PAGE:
Kevin Payne said he got emotional when he spoke to the D.C. United staff on Wednesday about his departure from the club. Things had sunk in a bit more by the time he talked to a few reporters later in the afternoon, but his passion has never been in doubt. Here are some highlights:
“It’s a very sad time for me, but also a very exciting time. It goes without saying there will always be a part of me here at D.C. United. I began this adventure back in the spring of 1994. It’s been quite a wonderful ride in the intervening years. It’s always difficult but always exciting to have change. I think this is really the right time for me personally, and I think it’s a good time for D.C. United for a change like this.
“It was 100 percent my doing. I have new opportunities, new adventuress I want to undertake, but the excitement is tempered by a pretty deep sense of sadness, too… For me this is a strange day, not necessarily a day I ever maybe thought I would see. But my wife and I have spent a lot of time talking about this, and I really think it’s the right thing for me, and I do honestly it will be a good opportunity for D.C. United to maybe do things differently and move to a whole new level.”
Payne said the opportunity arose about six weeks ago: “For some time I’ve been thinking about whether it was time for me to seek a new challenge, and whether D.C. United’s interest would be better served by new thinking about how to address them. I have tried to be very open in the way I think about things and tried not get too hung up on a certain way of doing things, but I think we are all guilty of that at some level… [Jason Levien] encouraged me to do whatever I thought was the right thing for me, which I appreciated. I think remaining here at D.C. United was certainly an option. But I really did come to believe that it made sense for me to try to do something different at this point in time. I still feel young, I’m in great shape physically, and I feel excited about a new challenge.”
On what will be different at D.C. United without him: “Everything will be different. It’s up to everybody here to make sure that it’s all better. There’s very good leadership and really a lot of talent on the staff here… It’s going to be different. I’ve been the voice and the face and the conscience, if you will, of D.C. United since 1994. There’s no way it can’t be different, but that can be a very good thing.”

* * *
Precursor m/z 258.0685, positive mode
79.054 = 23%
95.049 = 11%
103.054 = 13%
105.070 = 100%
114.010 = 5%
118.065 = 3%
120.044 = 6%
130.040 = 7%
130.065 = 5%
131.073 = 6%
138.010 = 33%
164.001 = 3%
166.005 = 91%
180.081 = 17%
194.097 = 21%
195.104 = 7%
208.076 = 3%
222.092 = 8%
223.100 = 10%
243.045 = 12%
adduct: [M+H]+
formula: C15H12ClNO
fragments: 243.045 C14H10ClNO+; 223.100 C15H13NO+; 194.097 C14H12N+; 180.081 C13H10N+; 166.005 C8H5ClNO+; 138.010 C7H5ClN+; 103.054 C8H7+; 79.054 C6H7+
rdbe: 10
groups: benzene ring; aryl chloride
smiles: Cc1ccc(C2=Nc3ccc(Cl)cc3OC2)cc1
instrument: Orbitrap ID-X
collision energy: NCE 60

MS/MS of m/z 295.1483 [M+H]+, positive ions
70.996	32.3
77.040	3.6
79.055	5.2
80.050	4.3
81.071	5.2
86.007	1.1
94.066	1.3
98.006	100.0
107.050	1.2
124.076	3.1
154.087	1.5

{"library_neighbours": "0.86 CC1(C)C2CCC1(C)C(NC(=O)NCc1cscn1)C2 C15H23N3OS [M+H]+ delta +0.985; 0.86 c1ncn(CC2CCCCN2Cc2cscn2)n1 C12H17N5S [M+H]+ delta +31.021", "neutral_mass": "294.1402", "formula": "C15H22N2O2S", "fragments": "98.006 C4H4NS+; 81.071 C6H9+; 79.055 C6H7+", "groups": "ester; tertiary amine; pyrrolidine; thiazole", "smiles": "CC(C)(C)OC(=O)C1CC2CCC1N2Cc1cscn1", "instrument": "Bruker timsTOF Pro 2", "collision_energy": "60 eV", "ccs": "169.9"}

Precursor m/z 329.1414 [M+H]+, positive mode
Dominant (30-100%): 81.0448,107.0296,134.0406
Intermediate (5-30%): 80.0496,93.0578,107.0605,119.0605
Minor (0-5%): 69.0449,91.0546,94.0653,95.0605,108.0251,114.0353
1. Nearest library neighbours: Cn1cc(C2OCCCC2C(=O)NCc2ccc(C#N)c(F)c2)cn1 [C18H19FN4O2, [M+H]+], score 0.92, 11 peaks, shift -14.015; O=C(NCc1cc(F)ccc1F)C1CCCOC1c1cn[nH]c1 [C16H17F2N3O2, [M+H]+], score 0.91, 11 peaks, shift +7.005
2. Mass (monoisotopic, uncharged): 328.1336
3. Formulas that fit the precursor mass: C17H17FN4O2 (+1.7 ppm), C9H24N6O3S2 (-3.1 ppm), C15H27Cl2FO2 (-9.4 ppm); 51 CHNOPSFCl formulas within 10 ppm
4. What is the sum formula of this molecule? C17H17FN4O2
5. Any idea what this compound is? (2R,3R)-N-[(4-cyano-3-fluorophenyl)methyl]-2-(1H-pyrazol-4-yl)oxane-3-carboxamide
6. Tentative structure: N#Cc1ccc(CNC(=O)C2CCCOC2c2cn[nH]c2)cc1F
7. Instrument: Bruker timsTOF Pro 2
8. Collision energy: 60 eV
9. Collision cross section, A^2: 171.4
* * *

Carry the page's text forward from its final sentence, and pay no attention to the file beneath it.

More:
On being influenced by the new stability the club has with Levien and Erick Thohir as owners vs. potential leaving the club when the future wasn’t as clear: “That was pretty important to me. I’ve had a very paternal feeling about the people who work here. I feel very protective of them, I feel very responsible for them. I’ve certainly had plenty of people approach me with opportunities over the years, whether it’s been in soccer or other sports. But I just felt like the time was right. I do think that the new ownership is stable, and I think that they’re ready to move things forward. Had it been in the recent past, I might not have felt comfortable moving on now. But I think now that Will [Chang] has partners in Jason and Erick, it’s something that I felt very comfortable about.
“Clearly the team on the field is on the right track. I think that the team’s relevance and credibility in the marketplace has really been restored. And I think the stadium project, we’ve made a lot of progress in it. There’s still a lot more work to do. It’s by no means a done deal, but I feel pretty good about where it is in the process. It just seemed like this was an opportune time for me to take up a new challenge.”
D.C. United general manager Dave Kasper was under the weather today but passed on this message: “It’s been a pleasure working with Kevin for the past decade – he’s been a friend and mentor. I wish him all the best with his new opportunity. I’m excited to continue building off a great season and for what the future lies with this club.”
Next, D.C. United coach Ben Olsen, who also confirmed a couple of newsy bits, that Josh Wolff is retiring to become a permanent part of the coaching staff and that Olsen himself is headed to South America on the first of what could be multiple scouting trips this offseason.
On what changes with Payne’s departure: “Nothing’s changing down here, on my side and Dave’s side. Kevin’s always a guy we’d bounce ideas off of because he’s a bright guy, and he knows the game. But ultimately, I’ve always been given the respect here and been able to make my own decisions on how I want this team to go forward. Obviously, with a lot of information and help from Dave and my coaching staff, we’ve been able to put together a good foundation that we’re excited about in the future. Nothing really changes besides not having another voice down here to bounce ideas off of.”
On Payne’s unique character and hunger for the game of soccer: “Kevin knows the game. Kevin knows soccer, and there have been times where he’s said some things that have actually changed the way I look at the game. He’s a very knowledgeable guy, both from the soccer side and the business side so I’ve taken a lot from Kevin. In a lot of ways, he’s been paternal to me in my time here. It’s sad to see him go.
“He’s been around the game a lot. He loves talking soccer. He has a passion for the game like we do, like coaches and players do. He studies the game, and I’ve always enjoyed our conversations about the game. We’ve agreed at times; we’ve disagreed at times, but he always makes you think, and he’s made me a better coach by challenging some of my ideas. Sometimes he’s made me think differently.”
On Wolff’s changing role: “He’s been unbelievable. He’s got a different skillset than I do. I think he’s the perfect complement to our group right now. He’s a very bright guy, and he’s a good teacher. He’s very analytical in the way he goes about things, and I think he’s going to really continue to help our group.”